In this post we share some information on the global marketplace and fast-growing company known as Fruugo.
We’ve spent a lot of time on this blog talking about marketplaces, especially international marketplaces, as the UK continues to recover from the Brexit hiccup and looks to re-build its cross-border credentials. It seems appropriate that we should talk about Fruugo, then, which advertises itself as a global marketplace. As you’ll see though, it’s a different kind of global marketplace.
Let’s open up with some fast facts on Fruugo:
Fruugo doesn’t have a product catalogue like Amazon, for example. Every listing is separate, like on eBay. What this means – as we’re for ever talking about in this blog – is that your data quality is very important. Because Fruugo takes care of the localisation, your buyers in the countries where you’re present will always see products in their domestic language and currency and with all the local payment methods.
Another area where Fruugo is different is in its marketing. 100% of the marketing costs are Fruugo’s; there are no advertising or product optimisation costs for sellers. 97% of Fruugo’s traffic is through paid search, which is a direct effect of spending more than £1m per month on Google Shopping. Fruugo specialises in ‘long tail’ search, where it drives better value by virtue of the cheaper long tail clicks.
And when Fruugo talks about being a global marketplace, it means it, since a staggering 85% of all sales are cross border – a buyer in one country buying from a seller in another. Compare this with the global cross-border average of 23% and you can understand the claim. The top 6 countries for Fruugo in 2020 were Great Britain, Switzerland, Sweden, the Netherlands, the US and Australia.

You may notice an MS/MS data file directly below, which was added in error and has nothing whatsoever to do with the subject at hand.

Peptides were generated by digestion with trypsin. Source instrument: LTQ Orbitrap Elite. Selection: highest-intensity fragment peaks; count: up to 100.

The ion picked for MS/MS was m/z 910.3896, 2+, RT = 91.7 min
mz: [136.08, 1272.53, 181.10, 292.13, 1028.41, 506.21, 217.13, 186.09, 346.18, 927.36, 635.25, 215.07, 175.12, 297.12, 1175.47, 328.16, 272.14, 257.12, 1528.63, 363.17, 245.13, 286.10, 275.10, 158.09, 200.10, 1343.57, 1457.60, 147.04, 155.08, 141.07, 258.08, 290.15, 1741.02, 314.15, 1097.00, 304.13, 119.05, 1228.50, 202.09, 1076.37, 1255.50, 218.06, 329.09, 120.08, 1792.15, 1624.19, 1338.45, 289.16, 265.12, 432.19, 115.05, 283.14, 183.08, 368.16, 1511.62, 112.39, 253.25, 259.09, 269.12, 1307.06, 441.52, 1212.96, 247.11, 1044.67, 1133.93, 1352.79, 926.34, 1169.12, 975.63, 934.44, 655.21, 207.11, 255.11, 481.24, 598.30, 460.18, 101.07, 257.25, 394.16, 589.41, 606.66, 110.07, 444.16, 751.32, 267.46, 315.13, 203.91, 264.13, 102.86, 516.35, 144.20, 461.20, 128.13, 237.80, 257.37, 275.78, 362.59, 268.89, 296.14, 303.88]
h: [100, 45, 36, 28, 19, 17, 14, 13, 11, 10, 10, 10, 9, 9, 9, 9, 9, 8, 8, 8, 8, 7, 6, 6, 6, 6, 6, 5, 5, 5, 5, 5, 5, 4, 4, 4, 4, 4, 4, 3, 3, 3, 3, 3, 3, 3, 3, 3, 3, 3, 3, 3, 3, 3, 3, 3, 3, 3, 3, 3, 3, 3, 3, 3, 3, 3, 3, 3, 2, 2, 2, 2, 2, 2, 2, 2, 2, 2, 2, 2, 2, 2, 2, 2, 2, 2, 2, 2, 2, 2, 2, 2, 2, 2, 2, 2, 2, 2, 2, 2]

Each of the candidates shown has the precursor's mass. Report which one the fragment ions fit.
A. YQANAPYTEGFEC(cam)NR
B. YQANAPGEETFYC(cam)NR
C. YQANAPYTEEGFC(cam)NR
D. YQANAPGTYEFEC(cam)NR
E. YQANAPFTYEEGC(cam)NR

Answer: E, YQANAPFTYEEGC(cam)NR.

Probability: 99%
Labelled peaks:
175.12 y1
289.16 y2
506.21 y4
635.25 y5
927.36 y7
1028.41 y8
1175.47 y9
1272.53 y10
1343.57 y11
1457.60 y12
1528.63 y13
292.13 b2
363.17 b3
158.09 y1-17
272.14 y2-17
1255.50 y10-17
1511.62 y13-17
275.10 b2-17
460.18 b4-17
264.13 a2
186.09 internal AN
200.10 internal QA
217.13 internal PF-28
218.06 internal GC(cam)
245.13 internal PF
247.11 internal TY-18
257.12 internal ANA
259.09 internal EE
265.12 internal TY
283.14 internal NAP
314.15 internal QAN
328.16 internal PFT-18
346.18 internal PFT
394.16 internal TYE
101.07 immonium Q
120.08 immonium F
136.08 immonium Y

One integration to Fruugo means you can sell in over 40 countries. What’s more, there are no set-up or monthly fees (see below for how the commission model works), making it easier for you to think big – think global – safe in the knowledge that Fruugo will get the localisation and marketing right.
You have to be in the market to benefit from the regional spikes in demand. Fruugo shared a story with us from Black Friday 2020 involving a surge in Germany for an English product that benefitted a Spanish seller the most. What this illustrates to potential Fruugo sellers is that local domestic surges can really drive sales, but you can only capitalise if your products are available in market, and listing on Fruugo’s 46 country sites is the ideal vehicle for that.
Against the backdrop of 2020, where all marketplaces fared astonishingly well, it’s no surprise that Fruugo’s positioning has resulted in major growth. In February of this year Fruugo placed 286th in the FT 1000 fastest growing companies across all sectors. It was also the UK’s second fastest growing ecommerce site, and to qualify for this growth index the FT audited companies whose annual revenues need to be at a certain entry point for 3 consecutive years and maintained.
Finally, how Fruugo makes its money. It charges commission to you, the seller, amounting to 15% of the basket value excluding VAT, plus a fund processing fee of 2.35% of the transaction value. So, for example, if an item sells for £60 including shipping, VAT, Fruugo takes a total of £10.69 including VAT before passing £49.31 including VAT to you.
In our next Fruugo post in the not too distant future we’ll share more information to help you decide whether it’s the marketplace for you and talk about how to start selling – and selling well – on Fruugo. In the meantime, if you’d like to discuss adding Fruugo to your marketplace portfolio without layering on extra time, effort and processes of your own, you can get in touch with us here.